More on the Jersey Shore

I spent some more time at the Jersey Shore.  I was on the Barrier Island (funny, I never called it that in all the years that I've been going to shore and staying in the same little town) Sunday and Monday.

Sunday night, unable to sleep, I sat up and watched the lightening flash across the bay.  The sky would light up and in the distance I could hear the booming.  And not much else.  There was the occasional sound of a car or two on Highway 35 (don't know if it was North or South).  But it was not frequent and it made me wonder what it must have been like back when residents were allowed to stay.  Calm and yet eerie all at the same time.  Even with the flashing of lightening, the evening was suitably dark.  It may be summer, but there fewer residents than any summer I have ever seen.  (And as much as I hate to admit it, I've been spending time in the small community of Normandy Beach for approximately 40 years.  Most of those years on the Brick Township strange as it seems the town is split in two, with 8th Ave- 6th being in Brick Township and 5th - 1st being in Toms River.  Why?  I have no clue.)  The quiet is great for sleeping (when I finally got around to it), but so atypical of a summer night at the shore.

How un-recovered the shore really is was evident in my morning walk.  While I do go out early (before 8 AM), I saw very few people out and about.  As I went on my "tour" of the town, I still found that there were more homes without cars in the "driveways" (because if you're from the area you know there are no drive ways, just front yards with stones) than with.  There are also ALOT of homes with For Sale or Sold signs on them.  As I walked along the people I did see were mostly construction workers, and there were many of them.  More workers I'd say than there are actual people living in town.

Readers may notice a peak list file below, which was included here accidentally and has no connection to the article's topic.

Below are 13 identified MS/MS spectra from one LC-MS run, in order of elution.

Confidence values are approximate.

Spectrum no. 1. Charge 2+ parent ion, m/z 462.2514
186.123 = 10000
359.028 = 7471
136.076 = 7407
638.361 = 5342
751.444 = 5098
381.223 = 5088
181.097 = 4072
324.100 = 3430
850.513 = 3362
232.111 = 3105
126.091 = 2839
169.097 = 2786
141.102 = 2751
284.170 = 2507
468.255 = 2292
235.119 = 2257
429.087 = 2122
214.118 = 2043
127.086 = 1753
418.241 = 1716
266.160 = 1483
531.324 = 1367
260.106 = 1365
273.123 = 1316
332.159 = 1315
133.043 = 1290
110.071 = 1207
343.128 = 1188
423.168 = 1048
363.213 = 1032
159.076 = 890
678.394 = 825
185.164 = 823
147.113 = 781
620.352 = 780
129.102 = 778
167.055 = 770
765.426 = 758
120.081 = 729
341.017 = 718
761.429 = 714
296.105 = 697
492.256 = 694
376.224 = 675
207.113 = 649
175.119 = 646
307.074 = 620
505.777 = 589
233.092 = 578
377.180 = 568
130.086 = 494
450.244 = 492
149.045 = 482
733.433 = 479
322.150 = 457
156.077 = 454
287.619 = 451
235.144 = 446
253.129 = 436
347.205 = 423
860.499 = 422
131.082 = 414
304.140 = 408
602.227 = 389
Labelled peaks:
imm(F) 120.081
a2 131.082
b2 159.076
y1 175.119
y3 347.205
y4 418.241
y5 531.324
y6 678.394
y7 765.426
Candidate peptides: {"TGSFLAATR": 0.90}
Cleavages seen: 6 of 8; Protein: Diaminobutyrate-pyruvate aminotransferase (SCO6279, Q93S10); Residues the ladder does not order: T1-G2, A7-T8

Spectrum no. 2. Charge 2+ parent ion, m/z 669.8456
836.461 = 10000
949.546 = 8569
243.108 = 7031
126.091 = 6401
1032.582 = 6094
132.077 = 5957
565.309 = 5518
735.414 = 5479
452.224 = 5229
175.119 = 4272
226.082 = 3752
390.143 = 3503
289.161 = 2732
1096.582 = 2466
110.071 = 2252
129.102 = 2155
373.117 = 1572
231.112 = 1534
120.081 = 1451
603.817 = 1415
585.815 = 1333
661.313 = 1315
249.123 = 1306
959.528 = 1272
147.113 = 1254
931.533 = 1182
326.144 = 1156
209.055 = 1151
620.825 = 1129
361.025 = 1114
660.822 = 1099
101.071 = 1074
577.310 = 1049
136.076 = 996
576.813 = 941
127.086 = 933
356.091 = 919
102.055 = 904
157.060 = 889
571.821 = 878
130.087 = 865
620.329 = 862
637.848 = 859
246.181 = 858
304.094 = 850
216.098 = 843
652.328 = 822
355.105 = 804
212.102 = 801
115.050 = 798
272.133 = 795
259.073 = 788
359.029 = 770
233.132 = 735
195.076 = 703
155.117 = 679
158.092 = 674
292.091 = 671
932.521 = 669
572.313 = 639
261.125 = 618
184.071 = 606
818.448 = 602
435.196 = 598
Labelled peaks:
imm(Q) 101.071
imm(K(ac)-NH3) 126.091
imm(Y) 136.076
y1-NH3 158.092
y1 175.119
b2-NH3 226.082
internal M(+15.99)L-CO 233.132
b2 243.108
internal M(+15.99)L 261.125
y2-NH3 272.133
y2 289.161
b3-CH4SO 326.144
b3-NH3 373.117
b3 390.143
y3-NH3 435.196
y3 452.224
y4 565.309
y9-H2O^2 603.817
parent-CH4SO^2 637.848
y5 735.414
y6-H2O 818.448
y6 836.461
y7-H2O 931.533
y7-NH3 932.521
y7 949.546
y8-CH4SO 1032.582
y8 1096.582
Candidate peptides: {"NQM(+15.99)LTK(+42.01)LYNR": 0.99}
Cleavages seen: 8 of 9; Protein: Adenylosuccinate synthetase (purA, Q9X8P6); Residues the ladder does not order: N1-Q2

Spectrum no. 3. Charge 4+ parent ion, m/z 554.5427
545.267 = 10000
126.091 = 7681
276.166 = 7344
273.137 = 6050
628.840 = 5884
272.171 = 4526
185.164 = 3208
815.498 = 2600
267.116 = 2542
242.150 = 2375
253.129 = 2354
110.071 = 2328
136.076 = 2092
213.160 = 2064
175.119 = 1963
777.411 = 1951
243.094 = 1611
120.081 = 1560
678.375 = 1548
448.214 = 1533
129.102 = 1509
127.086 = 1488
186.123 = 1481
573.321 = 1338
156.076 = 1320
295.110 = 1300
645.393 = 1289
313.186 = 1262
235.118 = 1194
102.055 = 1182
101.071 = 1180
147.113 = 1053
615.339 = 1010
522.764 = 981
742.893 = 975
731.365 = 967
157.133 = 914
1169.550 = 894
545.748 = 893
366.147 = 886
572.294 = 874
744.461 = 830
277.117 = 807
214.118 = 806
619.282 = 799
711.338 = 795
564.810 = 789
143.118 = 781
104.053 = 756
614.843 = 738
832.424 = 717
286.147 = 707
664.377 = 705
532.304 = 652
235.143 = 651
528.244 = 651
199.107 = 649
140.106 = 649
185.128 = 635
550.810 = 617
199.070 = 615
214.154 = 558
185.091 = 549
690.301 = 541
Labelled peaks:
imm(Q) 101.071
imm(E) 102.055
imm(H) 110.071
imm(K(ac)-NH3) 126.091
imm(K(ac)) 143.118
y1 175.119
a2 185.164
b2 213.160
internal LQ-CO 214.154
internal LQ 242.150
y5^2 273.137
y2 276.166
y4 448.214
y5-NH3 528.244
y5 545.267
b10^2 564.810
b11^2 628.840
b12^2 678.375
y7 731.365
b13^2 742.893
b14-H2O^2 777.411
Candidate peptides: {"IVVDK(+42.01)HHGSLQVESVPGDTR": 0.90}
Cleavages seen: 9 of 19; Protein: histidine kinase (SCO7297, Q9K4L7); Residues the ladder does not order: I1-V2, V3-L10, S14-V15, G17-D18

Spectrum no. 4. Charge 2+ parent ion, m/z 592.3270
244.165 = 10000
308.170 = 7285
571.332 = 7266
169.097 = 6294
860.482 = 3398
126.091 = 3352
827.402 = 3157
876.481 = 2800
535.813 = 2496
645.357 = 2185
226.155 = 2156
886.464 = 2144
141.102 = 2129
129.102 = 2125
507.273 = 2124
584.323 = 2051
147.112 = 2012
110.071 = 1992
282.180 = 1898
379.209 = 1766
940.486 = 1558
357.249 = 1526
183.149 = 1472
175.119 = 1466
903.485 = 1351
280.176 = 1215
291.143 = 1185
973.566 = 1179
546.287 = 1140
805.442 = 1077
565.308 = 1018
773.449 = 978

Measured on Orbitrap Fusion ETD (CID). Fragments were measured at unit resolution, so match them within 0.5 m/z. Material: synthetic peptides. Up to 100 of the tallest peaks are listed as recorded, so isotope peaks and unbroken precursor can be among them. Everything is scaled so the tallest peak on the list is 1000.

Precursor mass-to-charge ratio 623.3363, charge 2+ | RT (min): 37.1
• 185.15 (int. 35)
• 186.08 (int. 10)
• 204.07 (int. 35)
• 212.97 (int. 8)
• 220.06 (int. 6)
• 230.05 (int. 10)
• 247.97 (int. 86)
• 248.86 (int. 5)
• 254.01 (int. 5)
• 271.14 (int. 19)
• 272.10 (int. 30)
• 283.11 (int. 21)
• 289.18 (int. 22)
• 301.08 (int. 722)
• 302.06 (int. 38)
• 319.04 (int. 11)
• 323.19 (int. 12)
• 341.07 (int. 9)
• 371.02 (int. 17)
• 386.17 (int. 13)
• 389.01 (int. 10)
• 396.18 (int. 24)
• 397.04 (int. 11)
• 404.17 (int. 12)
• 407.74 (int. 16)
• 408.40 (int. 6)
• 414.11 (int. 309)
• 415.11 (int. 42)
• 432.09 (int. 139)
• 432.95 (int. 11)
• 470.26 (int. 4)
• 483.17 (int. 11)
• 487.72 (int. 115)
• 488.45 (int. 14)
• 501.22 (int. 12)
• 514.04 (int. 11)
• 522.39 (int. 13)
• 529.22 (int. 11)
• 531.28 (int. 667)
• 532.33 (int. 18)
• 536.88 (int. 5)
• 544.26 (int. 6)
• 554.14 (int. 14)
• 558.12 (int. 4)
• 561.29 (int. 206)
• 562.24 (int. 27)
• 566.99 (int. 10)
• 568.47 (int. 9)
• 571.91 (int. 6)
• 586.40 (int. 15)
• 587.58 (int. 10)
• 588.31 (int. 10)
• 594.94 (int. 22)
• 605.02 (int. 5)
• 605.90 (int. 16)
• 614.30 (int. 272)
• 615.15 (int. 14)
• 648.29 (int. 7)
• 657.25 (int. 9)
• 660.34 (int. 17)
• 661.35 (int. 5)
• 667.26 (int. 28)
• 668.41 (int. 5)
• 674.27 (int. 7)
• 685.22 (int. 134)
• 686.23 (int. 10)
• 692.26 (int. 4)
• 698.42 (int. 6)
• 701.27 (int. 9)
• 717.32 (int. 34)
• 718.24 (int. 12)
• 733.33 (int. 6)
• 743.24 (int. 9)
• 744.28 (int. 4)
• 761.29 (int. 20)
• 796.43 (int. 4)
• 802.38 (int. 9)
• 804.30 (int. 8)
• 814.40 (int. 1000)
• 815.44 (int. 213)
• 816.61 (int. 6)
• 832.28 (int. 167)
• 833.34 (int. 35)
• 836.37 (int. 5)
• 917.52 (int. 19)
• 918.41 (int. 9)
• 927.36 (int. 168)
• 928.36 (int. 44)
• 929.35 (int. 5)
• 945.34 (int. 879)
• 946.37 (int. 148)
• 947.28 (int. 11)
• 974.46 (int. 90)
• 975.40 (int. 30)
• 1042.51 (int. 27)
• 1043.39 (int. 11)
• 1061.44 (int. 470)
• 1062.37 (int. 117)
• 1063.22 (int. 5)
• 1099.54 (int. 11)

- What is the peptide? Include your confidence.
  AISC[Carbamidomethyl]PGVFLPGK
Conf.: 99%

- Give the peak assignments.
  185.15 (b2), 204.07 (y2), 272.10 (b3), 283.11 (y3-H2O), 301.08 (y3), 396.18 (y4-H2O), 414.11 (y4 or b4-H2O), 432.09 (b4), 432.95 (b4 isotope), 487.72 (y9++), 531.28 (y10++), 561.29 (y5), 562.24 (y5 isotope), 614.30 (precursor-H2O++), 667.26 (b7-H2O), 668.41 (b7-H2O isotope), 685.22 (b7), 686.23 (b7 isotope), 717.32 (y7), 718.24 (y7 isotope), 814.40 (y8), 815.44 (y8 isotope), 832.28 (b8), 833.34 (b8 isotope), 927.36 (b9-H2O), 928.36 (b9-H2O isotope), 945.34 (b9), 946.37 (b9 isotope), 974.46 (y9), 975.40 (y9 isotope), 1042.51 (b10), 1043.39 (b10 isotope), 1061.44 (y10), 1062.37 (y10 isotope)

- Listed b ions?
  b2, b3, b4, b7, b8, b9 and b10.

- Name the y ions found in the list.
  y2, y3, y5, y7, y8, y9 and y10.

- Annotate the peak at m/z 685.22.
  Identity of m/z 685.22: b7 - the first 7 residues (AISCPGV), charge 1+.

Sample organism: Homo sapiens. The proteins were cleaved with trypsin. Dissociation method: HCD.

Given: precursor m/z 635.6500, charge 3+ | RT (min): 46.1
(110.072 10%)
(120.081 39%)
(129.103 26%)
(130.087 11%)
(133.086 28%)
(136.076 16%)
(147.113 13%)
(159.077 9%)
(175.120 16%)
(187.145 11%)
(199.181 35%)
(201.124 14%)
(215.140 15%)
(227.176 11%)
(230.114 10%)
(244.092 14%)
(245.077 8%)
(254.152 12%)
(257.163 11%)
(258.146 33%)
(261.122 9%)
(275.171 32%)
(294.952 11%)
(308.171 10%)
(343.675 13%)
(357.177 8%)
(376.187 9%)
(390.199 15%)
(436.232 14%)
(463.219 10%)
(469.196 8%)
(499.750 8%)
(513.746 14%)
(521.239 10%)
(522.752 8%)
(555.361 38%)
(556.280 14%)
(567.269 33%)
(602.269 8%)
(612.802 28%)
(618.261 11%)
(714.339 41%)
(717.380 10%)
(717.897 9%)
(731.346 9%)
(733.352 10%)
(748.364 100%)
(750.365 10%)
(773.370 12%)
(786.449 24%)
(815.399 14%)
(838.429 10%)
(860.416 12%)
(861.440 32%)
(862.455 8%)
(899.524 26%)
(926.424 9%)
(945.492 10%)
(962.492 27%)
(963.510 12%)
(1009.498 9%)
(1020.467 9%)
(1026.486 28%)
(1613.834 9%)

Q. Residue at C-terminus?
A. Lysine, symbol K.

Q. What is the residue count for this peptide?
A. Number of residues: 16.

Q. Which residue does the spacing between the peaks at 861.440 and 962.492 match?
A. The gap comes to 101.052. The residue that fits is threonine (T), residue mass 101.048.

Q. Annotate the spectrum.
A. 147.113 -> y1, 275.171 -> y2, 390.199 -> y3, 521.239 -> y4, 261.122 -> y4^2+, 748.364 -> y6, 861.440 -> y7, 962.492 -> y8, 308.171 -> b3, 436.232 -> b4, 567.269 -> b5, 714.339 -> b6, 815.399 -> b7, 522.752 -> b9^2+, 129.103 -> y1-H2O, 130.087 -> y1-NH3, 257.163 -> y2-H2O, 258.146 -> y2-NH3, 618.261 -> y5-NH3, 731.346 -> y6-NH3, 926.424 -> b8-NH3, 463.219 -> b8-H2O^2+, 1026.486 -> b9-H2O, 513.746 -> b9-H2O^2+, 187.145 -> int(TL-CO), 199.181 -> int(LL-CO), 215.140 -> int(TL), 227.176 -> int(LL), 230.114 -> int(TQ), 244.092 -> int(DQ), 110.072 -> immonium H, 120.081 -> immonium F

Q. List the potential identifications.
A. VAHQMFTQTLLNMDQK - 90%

I walked by Barnegat Bay and I walked ocean side.  The bay and the ocean are as beautiful as ever.  To me they will always bring peace and beauty to my life.  Both are still wonderful places to go and spend time this summer.

But the ugliness that was Sandy still surrounds the area.  The beaches ARE open, but not all.  (For example, in my little part of the world, Normandy Beach, the beach is open only in a few places and only 4th Avenue provides a safe haven with lifeguards.)  Among the surf and sand a partial homes.  At the end of one block where there might usually be a sign announcing the rules and regulations of the beach there is now a pail hanging on a post that has "Nails and Glass" written on it.  (There is definitely an uptick in punctured tires this year and I understand the hardest hit are the US Postal trucks that trek the island delivering what mail there is to those who have managed to return.)

Summer has come to the shore.  But this year the sounds of summer are a little different.  Instead of laughter and chatter there is the sound of hammering and sawing.  Instead of SUVs full of families, there are pick up trucks full of lumber and other building supplies.

The Jersey Shore IS open for business.  But this year (and probably for years to come), it is not business as usual.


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